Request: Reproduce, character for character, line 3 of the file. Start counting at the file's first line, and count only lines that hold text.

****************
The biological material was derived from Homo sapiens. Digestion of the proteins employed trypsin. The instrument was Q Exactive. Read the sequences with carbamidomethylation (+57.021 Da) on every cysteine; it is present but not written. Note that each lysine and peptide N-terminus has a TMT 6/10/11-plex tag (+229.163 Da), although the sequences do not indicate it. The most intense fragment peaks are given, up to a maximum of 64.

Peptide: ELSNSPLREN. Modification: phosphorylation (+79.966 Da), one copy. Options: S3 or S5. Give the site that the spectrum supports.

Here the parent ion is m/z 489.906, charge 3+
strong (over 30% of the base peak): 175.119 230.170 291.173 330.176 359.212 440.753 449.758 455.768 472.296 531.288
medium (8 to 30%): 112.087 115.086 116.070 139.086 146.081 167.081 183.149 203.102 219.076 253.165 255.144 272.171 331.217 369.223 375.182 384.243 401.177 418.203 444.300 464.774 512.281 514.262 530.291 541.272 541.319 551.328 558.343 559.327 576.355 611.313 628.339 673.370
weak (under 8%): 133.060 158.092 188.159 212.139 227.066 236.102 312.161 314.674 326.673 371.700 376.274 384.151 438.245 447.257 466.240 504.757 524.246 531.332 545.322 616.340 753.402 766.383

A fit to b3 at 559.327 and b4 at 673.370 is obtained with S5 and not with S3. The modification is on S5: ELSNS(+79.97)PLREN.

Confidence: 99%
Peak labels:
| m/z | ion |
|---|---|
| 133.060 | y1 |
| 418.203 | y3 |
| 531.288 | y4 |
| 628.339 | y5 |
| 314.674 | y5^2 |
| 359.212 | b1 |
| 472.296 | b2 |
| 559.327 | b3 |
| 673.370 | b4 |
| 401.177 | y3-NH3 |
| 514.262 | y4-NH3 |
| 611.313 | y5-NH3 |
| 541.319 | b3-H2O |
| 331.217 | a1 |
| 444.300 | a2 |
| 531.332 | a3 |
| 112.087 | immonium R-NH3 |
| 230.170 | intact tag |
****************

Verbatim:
Here the parent ion is m/z 489.906, charge 3+